Dark, semiprecious materials set in gold feel particularly lavish and fit well with the rich, gutsy fabrics in current menswear collections. Texan jeweller Armenta takes inspiration from Old World Spain and her cuff links are characteristically unusual, such as gold pieces set with black diamonds (£1,910) and the Monk Intaglio pair (£2,640), which looks like ancient talismans pillaged from the Spanish Armada. Tateossian’s black mother-of-pearl cuff links with hand-twisted 18ct gold wire (£1,850) also tap into this opulent feel, while the bold impact of Chaumet’s ebony and gold cuff links (£3,250) is softened with gentle angles. Trianon’s navy shagreen and gold batons (fifth picture, £1,605) resonate with the retro-plush theme, as do its vintage-style citrine and garnet squares (£2,790).

While many men shy away from precious-gem-set jewellery, they often make an exception for special-occasion cuff links. Fabergé’s convey a typical sense of Russian flamboyance. Its lapis lazuli evening cuff links (£7,774) are spectacular, and the tiny Felix cigarette-case pair in diamonds and sapphires (£7,700) enchanting. I also admire Asprey’s gems, such as the otherworldly Bouton cuff links with sapphires (£5,250) and the smoky quartz and peridot pair (£1,875). Van Cleef & Arpels’ ruby Mystery-Set cuff links (price on request, made to order) look like diamond-flanked raspberry slices and exhibit the jeweller’s historical technical prowess.

Though one of the last vestiges of male adornment, cuff links do have a natural bedfellow. “When the dinner jacket was introduced in the 1880s, it became fashionable to own matching dress sets of studs and cuff links,” says jewellery historian and How To Spend It contributing editor Vivienne Becker. Dunhill’s Jet Stone cuff links in black PVD metal (£170) are overtly masculine with an interesting combination of materials – and the option of matching studs (£130).

Sotheby’s regularly auctions cuff links with elegant pedigrees and fascinating histories, and the antique fine-jewellery pieces fetch in excess of £3,000. In July, a number of cuff links and dress sets by Van Cleef & Arpels reached almost double their estimate. I asked Mayfair antique-jewellery dealer Sandra Cronan whether fine cuff links are an important market. “They’re definitely a serious part of our business, and all the collectors I know actually wear them; men who take great pride in their clothes and love good suits and shirts.” Cronan favours pre-1930s cuff links. “They have jewels that were not heated or treated, superior settings and exceptional workmanship. It’s key to understand those qualities in cuff links, even if they have no signature.” She currently has a stunning c1920s art-deco dress set for sale, consisting of cuff links (seventh picture), four buttons and three studs, all mounted with an onyx cabochon and diamonds set in platinum (£12,500). Other notable pieces include a 1925 platinum pair with cabochon sapphires, and some 1950s lapis lazuli batons with 18ct gold settings by Van Cleef & Arpels (prices on request).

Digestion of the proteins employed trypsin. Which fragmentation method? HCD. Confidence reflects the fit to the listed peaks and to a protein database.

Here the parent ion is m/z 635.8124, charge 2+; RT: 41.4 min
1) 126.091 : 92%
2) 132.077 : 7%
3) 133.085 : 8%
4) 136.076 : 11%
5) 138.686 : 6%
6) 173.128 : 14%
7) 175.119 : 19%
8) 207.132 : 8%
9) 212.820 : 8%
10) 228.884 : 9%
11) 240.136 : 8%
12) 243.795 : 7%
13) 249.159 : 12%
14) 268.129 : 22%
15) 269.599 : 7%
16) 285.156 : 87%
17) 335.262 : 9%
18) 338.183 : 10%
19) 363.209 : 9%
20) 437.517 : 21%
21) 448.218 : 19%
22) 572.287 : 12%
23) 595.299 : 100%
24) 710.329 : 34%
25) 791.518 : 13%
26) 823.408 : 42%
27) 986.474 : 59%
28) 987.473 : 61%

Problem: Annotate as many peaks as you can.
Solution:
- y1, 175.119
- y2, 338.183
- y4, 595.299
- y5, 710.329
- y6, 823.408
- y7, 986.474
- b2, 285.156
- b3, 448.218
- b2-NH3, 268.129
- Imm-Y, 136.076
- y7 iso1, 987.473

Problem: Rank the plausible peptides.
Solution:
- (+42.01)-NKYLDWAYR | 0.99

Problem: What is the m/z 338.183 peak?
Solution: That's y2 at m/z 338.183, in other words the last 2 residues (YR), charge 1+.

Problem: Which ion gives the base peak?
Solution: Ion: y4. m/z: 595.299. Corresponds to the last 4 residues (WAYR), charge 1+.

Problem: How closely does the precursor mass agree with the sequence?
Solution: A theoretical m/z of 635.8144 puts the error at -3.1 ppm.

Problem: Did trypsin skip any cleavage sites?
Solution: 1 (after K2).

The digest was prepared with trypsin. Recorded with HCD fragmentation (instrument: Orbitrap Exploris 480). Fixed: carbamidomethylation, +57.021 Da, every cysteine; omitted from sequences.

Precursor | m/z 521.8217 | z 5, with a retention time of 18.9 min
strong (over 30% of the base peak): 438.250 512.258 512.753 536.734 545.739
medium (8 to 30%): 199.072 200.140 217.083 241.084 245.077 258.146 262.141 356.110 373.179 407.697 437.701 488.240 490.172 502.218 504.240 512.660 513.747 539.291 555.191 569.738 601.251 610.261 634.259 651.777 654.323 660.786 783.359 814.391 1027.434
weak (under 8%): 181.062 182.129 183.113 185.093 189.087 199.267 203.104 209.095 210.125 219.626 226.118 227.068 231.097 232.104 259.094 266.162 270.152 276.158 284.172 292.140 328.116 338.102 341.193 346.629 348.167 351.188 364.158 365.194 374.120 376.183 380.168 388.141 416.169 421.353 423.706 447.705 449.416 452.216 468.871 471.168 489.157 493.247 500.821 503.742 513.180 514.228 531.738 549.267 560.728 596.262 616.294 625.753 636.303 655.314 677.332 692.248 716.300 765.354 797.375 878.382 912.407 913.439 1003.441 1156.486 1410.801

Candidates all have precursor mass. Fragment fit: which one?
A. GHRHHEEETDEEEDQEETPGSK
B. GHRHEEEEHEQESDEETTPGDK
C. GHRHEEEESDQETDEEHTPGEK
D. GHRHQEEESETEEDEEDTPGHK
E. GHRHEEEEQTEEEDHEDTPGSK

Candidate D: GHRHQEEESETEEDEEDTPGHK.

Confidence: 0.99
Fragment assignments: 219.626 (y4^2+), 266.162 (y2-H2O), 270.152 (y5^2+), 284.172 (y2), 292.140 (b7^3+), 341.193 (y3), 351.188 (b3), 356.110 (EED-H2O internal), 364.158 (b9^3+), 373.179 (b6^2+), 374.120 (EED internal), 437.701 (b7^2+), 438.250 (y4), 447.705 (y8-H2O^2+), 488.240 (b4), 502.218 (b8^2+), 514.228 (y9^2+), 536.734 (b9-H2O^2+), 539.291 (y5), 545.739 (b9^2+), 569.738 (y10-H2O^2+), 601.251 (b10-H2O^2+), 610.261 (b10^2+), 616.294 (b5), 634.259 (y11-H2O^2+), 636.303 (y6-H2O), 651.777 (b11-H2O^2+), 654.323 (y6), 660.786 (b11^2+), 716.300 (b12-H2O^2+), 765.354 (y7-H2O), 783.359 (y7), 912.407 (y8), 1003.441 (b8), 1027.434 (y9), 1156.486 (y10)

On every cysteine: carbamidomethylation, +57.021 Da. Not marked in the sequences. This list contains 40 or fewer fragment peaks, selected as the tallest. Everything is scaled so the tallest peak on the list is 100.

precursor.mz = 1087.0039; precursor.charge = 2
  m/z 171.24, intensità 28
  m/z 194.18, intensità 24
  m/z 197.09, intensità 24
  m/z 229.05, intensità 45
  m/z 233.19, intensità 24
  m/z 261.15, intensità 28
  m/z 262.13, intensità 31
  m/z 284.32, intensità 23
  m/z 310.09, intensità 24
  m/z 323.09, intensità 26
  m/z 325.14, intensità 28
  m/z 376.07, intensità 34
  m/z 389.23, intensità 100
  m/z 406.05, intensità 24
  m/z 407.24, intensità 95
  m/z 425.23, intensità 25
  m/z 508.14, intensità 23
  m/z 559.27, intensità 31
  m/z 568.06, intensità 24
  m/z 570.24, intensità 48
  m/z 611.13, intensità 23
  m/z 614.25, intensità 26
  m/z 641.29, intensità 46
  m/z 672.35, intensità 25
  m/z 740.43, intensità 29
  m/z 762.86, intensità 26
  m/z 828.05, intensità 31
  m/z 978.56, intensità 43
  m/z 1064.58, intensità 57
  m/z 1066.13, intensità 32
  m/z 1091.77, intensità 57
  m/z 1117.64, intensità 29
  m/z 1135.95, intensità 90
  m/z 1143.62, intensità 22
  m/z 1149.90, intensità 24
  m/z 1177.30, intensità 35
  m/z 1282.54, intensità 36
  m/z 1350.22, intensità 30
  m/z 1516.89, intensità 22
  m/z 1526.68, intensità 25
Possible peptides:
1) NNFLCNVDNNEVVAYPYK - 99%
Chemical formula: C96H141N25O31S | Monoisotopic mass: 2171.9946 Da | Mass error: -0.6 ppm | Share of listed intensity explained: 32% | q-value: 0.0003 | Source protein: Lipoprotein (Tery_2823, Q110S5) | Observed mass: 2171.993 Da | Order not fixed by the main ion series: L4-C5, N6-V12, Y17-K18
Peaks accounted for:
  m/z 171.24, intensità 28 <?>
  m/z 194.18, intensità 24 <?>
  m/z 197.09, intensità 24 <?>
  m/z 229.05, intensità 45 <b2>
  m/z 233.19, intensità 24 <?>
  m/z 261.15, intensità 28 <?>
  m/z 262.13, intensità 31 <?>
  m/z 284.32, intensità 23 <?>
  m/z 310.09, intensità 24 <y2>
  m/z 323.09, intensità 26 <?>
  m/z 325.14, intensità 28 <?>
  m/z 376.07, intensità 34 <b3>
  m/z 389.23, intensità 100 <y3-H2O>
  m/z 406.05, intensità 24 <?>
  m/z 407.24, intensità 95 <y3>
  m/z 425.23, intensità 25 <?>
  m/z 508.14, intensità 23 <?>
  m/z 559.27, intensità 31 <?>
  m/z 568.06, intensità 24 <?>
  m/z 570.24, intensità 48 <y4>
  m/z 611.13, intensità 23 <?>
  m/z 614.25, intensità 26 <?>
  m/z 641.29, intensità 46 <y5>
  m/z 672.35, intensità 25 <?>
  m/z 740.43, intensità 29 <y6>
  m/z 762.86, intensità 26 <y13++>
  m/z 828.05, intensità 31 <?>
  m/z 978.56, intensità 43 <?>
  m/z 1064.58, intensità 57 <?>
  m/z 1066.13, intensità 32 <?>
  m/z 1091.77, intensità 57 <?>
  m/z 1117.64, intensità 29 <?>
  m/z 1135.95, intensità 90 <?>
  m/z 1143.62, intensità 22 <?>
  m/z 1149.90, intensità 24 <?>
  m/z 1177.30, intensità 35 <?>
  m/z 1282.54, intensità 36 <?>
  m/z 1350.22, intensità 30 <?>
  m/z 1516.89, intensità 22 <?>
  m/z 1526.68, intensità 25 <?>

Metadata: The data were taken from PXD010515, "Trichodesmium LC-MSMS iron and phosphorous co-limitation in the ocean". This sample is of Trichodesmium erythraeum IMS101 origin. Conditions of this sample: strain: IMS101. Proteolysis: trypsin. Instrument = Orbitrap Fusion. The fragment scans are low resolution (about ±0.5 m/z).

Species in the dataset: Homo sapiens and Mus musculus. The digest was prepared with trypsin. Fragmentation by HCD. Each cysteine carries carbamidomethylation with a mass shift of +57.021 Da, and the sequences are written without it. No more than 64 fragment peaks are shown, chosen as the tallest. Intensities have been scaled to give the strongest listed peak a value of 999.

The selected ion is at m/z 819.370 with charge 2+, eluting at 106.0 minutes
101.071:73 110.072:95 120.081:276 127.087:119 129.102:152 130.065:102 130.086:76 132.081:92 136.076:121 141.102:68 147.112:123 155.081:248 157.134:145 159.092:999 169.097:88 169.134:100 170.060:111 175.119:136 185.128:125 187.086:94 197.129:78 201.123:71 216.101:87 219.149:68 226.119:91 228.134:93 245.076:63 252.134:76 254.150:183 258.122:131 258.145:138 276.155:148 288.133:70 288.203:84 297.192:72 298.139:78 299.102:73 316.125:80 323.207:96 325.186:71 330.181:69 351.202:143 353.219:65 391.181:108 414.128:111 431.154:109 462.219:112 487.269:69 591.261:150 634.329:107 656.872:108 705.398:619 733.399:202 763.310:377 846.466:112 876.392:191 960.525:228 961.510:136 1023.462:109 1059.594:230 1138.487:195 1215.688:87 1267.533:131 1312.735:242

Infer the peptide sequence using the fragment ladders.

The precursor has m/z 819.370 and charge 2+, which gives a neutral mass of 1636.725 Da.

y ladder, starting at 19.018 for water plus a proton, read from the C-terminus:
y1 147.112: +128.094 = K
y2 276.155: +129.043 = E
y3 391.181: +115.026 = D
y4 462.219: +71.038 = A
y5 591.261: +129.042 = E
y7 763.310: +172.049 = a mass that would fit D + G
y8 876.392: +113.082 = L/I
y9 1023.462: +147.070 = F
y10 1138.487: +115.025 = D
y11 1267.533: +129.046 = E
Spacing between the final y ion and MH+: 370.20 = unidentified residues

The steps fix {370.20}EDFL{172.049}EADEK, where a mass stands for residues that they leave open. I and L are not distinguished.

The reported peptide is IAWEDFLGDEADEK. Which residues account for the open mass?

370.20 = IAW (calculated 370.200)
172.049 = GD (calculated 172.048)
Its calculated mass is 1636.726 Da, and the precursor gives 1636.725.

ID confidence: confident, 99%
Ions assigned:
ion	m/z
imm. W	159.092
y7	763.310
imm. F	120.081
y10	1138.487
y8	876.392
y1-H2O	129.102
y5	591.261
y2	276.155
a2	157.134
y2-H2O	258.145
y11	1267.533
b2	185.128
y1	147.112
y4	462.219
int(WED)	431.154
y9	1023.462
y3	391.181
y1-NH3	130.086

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“It’s often wives who request dress sets,” Cronan says. “We also make dress studs to go with existing cuff links, as we did recently for pianist Marielle Labèque, who commissioned a set for her husband, the conductor Semyon Bychkov.” Bychkov’s cuffs may receive more critical attention than most, but regardless of profession, a man’s style is enhanced no end by a sophisticated pair of cuff links.